It is a very beautiful rite, and we had a reception afterwards with tents set up outside. It was a beautiful day for it — perfect.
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That evening, we had a celebration for Rabbi Leon Klenicki. The Knighthood of St. Gregory, the highest award that can be given to a non-Catholic, was bestowed on him in the context of a prayer service that began with a hymn and then there was a reading from the prophet Micah read by his wife, Myra.
Rabbi Klenicki has been a long-time collaborator in interreligious dialogue
His wife Myra proclaiming the reading from Micah
Rabbi Leon was working for the Anti-Defamation League (ADL) and has been very active in Catholic-Jewish relations. He has taught at the American College of the Immaculate Conception in Louven, Belgium — also known as The American College at Louvain — and various other Catholic seminaries. He has done studies on St. John of the Cross and Catholic scriptures. He is a man who for decades has been involved in interreligious dialogue. He has worked very closely with the U.S. Conference of Catholic Bishops (USCCB) and many other Catholic organizations over the years to implement Nostra Aetate, Second Vatican Council’s Declaration on the Relationship of the Church to Non-Christian Religions that, among other things, called for an end to anti-Semitism.
I had known the rabbi back in the 70s when I was in Washington, D.C. He actually conducted a Seder meal in Spanish for my entire parish, which was a beautiful celebration to help people to understand the Jewish roots of our Eucharist. We wanted to have him attend the Seder meal in Boston last spring, but Rabbi Klenicki has had some health problems, and he is unable to travel. He is retired and now lives in New Jersey. So Archbishop Celestino Migliore, who is the permanent observer of the Holy See to the United Nations in New York, offered very graciously to use the offices that they have near the U.N.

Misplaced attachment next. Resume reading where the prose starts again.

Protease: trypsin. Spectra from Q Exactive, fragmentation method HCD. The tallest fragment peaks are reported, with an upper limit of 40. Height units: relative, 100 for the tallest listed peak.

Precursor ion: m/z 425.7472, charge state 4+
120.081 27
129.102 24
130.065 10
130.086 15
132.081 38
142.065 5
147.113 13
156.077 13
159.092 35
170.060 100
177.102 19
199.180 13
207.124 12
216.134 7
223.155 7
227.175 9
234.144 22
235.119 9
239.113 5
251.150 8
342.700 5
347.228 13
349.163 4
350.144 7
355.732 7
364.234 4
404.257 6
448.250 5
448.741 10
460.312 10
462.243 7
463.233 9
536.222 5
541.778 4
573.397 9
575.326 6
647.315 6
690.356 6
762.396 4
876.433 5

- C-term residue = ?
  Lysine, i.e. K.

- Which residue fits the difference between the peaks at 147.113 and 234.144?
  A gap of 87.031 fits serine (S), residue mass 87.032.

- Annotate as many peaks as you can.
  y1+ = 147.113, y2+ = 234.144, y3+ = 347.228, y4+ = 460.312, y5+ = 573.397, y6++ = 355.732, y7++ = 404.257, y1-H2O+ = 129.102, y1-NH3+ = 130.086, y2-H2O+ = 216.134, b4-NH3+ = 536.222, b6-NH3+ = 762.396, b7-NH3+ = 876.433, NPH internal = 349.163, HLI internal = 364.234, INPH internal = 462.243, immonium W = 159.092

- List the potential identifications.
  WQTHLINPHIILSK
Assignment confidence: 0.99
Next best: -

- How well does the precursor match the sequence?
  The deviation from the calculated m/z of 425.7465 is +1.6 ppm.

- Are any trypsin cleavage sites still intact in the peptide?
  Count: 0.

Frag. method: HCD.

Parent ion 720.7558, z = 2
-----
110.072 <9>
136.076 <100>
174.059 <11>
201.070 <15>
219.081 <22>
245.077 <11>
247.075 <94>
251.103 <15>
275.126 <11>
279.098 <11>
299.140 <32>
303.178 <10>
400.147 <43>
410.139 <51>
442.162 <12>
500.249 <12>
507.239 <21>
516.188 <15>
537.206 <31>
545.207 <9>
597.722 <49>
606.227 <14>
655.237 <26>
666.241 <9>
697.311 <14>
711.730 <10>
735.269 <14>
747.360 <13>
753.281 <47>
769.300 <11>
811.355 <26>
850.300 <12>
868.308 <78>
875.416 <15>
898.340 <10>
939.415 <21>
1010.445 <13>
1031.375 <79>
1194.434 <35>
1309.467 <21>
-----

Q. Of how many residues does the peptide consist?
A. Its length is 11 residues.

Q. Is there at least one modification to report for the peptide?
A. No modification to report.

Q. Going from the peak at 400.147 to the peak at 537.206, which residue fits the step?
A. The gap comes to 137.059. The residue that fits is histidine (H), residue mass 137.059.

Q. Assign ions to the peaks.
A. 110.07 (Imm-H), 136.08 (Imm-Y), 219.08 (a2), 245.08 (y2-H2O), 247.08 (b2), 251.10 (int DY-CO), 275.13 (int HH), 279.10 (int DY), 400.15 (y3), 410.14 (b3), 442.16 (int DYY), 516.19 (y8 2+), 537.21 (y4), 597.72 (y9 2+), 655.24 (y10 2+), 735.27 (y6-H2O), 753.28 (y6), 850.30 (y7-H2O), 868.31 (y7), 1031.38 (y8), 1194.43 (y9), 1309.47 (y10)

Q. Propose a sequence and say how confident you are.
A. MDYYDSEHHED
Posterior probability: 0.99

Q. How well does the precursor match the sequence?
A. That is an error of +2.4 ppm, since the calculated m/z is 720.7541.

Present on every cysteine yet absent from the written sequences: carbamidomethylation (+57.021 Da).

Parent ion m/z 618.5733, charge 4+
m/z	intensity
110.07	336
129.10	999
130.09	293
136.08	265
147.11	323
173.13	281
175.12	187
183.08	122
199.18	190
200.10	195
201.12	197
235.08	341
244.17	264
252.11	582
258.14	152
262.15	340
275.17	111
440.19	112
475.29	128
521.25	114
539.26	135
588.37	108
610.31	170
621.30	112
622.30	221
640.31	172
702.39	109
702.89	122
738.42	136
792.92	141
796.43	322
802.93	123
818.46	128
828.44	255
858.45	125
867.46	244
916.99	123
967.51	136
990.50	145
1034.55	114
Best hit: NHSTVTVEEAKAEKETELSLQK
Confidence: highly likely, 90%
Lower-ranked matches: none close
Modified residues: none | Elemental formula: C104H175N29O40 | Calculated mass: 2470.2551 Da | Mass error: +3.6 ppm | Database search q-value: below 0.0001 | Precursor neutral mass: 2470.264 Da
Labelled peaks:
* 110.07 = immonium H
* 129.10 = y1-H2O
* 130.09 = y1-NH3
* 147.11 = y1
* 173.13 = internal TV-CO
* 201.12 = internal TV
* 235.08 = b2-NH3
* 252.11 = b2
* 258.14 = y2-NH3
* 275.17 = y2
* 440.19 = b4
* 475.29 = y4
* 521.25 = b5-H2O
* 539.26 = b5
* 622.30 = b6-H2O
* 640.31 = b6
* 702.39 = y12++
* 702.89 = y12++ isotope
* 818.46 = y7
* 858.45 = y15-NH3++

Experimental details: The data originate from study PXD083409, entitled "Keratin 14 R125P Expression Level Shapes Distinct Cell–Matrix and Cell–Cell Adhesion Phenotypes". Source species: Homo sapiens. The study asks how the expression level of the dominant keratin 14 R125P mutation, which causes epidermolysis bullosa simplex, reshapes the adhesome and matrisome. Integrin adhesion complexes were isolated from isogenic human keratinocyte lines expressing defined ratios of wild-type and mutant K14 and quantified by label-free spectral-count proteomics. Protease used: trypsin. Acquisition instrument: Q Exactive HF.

Father Arthur Kennedy, Father Peter Stravinskas and I
When we announced the honor here in Boston last spring at the Catholic-Jewish Seder meal, there was great enthusiasm because so many people know Rabbi Klenicki and are aware of the wonderful interfaith work he has done. So it was gratifying first of all to see how happy people were that he was getting this award, and it was very moving to see how touched he was by being so recognized.